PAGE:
September’s Featured Learning Commons: Pam Harland at Sanborn High School

Photo by Mark Giuliucci

Photo by Mark Giuliucci

For this month’s featured Learning Commons, I interviewed Pam Harland from Sanborn High School in New Hampshire. Besides being a librarian extraordinaire, she is the AASL Board of Director Liaison to Knowledge Quest. Her answers to my interview questions were so filled with great ideas, I am serving them up to you whole. Read on to get meaty nuggets to chew on for awhile.

With this latest terminology change from Library Media Center to Learning Commons, how do you feel the profession is changing along with the spaces?

I noticed that when my principal introduced me to people during my first few years at Sanborn he would say “This is Pam Harland, our librarian, but she’s more than a librarian.” I explained to him that I’m not more than a librarian, but that he had a different definition for what librarians do. We talk about this idea at some point each year and I noticed that he no longer introduces me as more than a librarian but will add some LC highlights into his introduction and let the space speak for itself. The space itself defines me as a welcoming librarian who created a flexible space including a wide array of information sources and integrated technologies. The space is filled with chatterbox students working away on a variety of projects and taking part in the space itself. Dynamic, flexible spaces with a wide variety of information sources, technological tools and resources are some of the defining characteristics of high impact LCs.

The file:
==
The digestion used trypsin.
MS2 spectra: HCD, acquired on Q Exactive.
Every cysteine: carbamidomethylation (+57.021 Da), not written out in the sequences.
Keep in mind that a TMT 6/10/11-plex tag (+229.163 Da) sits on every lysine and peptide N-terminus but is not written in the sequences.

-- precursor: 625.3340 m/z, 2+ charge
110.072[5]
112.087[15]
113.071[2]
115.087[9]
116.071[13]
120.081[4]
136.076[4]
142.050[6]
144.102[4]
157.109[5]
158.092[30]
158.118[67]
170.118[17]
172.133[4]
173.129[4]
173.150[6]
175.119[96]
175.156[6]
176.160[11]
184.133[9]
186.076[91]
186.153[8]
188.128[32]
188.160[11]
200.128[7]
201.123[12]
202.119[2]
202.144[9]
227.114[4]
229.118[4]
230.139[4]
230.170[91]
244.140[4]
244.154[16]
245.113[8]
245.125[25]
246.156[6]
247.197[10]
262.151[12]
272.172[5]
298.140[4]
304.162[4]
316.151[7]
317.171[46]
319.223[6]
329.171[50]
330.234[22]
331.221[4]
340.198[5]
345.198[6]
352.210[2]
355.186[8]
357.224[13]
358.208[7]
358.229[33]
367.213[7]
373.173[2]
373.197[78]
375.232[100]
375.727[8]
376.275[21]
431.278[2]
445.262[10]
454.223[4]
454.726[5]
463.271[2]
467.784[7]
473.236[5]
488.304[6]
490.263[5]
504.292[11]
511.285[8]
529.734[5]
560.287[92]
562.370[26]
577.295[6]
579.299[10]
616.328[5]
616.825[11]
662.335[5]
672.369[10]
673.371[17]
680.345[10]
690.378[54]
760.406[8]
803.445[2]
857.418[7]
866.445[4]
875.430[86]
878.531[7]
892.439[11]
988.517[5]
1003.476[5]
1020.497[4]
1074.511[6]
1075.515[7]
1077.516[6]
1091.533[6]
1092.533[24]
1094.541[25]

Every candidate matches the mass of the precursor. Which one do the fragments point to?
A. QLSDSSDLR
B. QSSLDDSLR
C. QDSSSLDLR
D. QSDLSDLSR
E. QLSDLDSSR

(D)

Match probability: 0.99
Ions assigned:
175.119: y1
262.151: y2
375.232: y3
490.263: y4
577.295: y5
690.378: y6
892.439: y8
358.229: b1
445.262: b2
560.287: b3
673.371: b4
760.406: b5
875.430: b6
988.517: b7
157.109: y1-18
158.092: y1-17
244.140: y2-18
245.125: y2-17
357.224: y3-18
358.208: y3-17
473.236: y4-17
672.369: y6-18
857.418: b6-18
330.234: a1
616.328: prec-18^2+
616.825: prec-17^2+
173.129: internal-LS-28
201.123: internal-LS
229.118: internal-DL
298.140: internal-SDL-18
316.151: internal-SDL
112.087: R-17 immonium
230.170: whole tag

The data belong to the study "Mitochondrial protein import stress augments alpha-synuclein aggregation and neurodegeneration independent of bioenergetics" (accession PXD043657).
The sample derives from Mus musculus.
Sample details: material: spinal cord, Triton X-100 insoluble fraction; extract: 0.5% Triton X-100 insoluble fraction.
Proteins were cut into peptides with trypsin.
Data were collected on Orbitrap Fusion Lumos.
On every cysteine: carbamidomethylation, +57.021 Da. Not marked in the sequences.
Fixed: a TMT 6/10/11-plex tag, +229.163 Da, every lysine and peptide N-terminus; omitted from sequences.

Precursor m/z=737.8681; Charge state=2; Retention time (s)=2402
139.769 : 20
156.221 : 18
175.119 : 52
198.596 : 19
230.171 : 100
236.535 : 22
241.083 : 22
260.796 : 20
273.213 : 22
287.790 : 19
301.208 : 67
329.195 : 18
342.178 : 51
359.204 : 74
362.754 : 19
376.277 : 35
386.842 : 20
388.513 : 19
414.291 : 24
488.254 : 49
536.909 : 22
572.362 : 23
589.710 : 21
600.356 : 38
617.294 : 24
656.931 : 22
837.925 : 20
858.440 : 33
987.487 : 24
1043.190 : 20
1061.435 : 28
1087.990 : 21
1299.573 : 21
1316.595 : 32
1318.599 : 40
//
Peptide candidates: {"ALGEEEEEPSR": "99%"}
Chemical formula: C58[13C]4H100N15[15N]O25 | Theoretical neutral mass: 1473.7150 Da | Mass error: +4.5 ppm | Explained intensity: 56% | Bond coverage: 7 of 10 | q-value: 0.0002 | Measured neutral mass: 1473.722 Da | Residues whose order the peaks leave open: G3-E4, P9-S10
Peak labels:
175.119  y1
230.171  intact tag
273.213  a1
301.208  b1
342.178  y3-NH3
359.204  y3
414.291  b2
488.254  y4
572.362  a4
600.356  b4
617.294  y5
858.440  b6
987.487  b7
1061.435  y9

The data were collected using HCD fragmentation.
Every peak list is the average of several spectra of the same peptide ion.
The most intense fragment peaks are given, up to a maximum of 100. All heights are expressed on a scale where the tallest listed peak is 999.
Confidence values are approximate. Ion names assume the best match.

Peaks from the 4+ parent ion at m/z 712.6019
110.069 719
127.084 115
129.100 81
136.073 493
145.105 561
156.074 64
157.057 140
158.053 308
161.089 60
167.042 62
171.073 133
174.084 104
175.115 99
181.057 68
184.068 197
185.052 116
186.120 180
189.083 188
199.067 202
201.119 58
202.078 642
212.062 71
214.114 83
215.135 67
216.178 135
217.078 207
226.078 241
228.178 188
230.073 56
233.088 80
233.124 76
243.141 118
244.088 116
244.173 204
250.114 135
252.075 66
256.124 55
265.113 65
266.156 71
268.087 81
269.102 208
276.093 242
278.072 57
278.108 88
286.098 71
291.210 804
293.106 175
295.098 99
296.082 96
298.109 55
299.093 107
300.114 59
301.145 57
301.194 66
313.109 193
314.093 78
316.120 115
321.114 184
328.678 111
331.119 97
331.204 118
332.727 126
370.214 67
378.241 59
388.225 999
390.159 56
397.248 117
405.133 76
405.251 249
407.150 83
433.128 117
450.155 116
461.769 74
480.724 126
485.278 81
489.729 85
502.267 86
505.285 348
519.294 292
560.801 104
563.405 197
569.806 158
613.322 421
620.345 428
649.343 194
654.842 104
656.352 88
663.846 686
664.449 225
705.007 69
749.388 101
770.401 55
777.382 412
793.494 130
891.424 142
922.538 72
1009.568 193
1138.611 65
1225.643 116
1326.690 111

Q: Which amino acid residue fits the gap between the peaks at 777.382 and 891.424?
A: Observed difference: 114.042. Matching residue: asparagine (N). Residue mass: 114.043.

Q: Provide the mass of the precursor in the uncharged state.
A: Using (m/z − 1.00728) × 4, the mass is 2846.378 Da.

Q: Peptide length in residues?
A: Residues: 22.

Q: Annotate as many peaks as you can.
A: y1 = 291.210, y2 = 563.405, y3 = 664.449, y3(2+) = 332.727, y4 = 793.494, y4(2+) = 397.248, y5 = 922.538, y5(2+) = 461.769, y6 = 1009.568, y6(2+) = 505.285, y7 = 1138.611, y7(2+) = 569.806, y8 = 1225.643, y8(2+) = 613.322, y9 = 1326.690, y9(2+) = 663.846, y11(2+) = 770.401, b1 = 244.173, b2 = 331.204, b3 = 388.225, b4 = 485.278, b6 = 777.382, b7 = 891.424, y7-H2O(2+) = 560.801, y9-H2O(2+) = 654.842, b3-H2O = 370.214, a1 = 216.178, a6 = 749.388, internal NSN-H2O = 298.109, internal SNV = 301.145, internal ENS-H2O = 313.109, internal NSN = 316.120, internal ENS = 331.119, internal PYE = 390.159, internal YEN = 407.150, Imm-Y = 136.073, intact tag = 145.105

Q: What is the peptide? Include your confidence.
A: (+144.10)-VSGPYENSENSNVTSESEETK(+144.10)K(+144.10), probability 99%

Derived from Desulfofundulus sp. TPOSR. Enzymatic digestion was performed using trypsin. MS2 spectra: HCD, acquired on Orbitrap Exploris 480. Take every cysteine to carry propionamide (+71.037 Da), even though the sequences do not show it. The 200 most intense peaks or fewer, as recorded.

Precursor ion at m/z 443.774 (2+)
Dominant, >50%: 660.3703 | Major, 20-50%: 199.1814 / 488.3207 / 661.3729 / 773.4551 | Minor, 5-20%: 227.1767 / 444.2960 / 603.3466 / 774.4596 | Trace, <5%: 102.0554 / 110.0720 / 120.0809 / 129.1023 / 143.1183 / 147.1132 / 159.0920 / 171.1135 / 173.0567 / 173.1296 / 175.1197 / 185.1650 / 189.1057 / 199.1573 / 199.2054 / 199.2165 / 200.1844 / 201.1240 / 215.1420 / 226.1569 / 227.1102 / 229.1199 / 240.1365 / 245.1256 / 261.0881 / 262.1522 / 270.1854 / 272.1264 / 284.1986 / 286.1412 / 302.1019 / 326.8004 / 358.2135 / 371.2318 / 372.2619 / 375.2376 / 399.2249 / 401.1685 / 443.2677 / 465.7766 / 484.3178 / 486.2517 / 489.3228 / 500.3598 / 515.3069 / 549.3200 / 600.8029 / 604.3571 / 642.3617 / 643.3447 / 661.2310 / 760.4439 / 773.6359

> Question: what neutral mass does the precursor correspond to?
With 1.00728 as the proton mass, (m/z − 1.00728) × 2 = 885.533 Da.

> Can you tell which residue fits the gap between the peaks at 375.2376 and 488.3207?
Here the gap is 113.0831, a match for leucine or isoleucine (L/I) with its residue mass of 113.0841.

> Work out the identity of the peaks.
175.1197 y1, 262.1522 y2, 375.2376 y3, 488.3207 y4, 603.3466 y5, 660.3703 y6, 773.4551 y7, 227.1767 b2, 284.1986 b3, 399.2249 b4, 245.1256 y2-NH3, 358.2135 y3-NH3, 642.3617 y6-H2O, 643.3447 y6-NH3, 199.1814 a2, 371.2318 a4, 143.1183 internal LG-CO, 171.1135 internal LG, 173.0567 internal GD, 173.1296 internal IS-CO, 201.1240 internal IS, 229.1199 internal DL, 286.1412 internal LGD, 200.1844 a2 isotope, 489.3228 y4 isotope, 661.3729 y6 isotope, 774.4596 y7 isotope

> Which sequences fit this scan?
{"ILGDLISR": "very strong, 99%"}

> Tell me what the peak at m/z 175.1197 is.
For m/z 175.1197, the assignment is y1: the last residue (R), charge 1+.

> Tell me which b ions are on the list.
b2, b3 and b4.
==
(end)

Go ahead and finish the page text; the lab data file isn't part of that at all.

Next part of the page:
Give us an overview of your school:

700-750 students, public high school. I was hired to take over at the Library in 2011. The school was built in 2006 – so the space was new and beautiful (a lot of windows and brand new furniture). The previous librarian was very welcoming and progressive, so the library, when I got there, was well-used. Teachers and students checked out a lot of books and utilized the computers. Five years ago there were 3 laptop carts and the library PCs to use for Internet access. Now we have full wifi throughout the building and 9 laptop carts as well as a BYOD policy, and several iPad carts. So, the big question that keeps me up at night is: Why do we need a library when we have these laptops in our classrooms and access to more and current information than is available in our library? It is a scary question that should keep us all up at night! But, because of the changes we made when I got there, people still want to be in the library. The library is now a flexible space (a lot of our shelves have wheels, some of our tables have wheels, and we allow (encourage) students and classes to customize the space for their use. We rearranged the PCs and created a u-shaped classroom space with a large screen projector and nice sound system.  We have a media production space, comfortable chairs by the windows for reading, as well as a large collection of high-interest books. When classes come in, they can utilize any of these resources and they continue to get used.